On this day in 1970 a group of preeminent Jazz musicians and a young drummer assembled at Rudy Van Gelder studios in Englewood Cliffs New Jersey, to record what would become a defining album for both Jazz in the early 1970s, and also for Creed Taylors newly independent CTI label. Freddie Hubbards Red Clay.
The musicians were Freddie Hubbard, trumpet; Joe Henderson, Saxophone; Herbie Hancock, electric piano; Ron Carter, bass; Lenny White, drums.
Released as CTI 6001, Red Clay wasn’t the first album on the newly independent CTI, it had been preceded by an eclectic collection of five albums, four from artists that were primarily put together while Creed was wrapping up his work and recordings at A&M CTI, and getting the legal side of the newly independent CTI setup.
Those albums included Hubert Laws Crying song, that would get a second release a year later as CTI 6000; Kathy McCord, whose brother was established and successful songwriter Billy Vera; jazz pianist and composer Dave Frishberg, a friend of Creeds then secretary/admin, Margo Guryan, a successful artist and songwriter in her own right. More on those later.
Red Clay was released in a number of vinyl pressings which eventually settled down to be the CTI in-house look. You can find both single and gatefold covers. First and early pressings with the same green CTI label as the CT 50x series; the eventual and iconic gold/orange label that became the house style. There are even copies with the gatefold clay inner design in red and others with in gray. I have two vinyl pressings and a CD from the 2010 40th anniversary set.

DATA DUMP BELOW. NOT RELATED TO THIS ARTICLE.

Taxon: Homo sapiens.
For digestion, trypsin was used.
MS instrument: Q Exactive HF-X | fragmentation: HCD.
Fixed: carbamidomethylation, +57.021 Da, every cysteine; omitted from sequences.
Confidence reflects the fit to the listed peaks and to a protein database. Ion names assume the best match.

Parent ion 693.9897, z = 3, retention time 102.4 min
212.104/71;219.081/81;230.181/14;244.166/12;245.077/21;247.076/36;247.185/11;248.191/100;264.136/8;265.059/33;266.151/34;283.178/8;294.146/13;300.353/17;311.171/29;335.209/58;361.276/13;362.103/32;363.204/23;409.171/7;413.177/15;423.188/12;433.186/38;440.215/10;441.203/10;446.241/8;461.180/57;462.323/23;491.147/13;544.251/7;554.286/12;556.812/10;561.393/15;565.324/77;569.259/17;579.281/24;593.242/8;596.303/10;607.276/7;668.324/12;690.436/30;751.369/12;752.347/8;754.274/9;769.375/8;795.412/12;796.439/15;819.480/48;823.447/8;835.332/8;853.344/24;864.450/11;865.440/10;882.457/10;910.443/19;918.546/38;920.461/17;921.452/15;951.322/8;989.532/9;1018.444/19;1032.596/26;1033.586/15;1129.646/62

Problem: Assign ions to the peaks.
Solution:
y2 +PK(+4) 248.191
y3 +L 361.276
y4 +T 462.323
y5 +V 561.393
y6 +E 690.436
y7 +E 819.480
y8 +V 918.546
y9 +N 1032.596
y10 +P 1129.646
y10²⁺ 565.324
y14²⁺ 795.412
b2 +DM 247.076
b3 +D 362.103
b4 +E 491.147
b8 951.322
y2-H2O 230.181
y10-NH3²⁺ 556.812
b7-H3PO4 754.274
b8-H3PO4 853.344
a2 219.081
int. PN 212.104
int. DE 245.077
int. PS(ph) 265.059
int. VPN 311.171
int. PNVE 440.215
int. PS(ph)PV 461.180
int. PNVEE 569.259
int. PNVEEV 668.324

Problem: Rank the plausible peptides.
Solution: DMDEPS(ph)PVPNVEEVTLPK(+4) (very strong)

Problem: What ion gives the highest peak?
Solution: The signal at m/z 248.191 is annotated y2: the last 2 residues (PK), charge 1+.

The album as originally released came in at just four tracks, Red Clay, Dephia, Suite Sioux and the Intrepid Fox. Later re-issues and re-releases added either Cold Turkey (recorded during the same session), or a live version of “Red Clay” recorded at the Southgate Palace on July 19, 1971, or both.
Other things of interest from Red Clay, the album cover photograph was by Price Givens, rather than Pete Turner. Givens now seeminglyl forgotten, did pictures for a number of jazz and CTI albums. Drummer Lenny White, who had only just turned 20 years old, showed up to record with his drum set in his car. His bass drum was actually made from an old oil drum. White had used the drum on Miles Davis seminal “Bitches Brew” sessions a few months earlier. Ron Carter didn’t want the (oil)drum used as it was “too resonant” and to put the drum back in his is trunk as Carter didn’t want to make another 500 takes trying to get the right sound. With that, White used a drum that Rudy Van Gelder had in storage instead.
50-years ago today!
Red Clay – CTI 40th Anniversary re-issue (including all 6-tracks, music.youtube, no subscription or userid required).